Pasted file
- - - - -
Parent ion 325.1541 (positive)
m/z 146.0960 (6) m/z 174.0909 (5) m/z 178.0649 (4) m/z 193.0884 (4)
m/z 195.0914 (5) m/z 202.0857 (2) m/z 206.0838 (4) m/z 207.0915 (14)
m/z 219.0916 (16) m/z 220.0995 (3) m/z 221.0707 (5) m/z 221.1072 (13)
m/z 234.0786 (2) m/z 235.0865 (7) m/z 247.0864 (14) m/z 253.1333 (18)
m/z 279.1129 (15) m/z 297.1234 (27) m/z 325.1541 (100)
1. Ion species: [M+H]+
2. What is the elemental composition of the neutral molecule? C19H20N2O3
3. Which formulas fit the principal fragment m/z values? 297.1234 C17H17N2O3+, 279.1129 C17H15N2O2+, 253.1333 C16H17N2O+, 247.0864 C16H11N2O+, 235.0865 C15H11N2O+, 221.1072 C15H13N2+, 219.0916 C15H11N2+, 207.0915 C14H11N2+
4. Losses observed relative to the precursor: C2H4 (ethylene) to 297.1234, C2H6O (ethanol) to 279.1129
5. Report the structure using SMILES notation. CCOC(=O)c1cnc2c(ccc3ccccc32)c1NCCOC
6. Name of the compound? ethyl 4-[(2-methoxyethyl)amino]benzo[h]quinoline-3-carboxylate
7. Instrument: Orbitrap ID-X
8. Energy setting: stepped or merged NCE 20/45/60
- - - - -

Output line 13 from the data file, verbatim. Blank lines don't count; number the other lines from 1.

7. Instrument: Orbitrap ID-X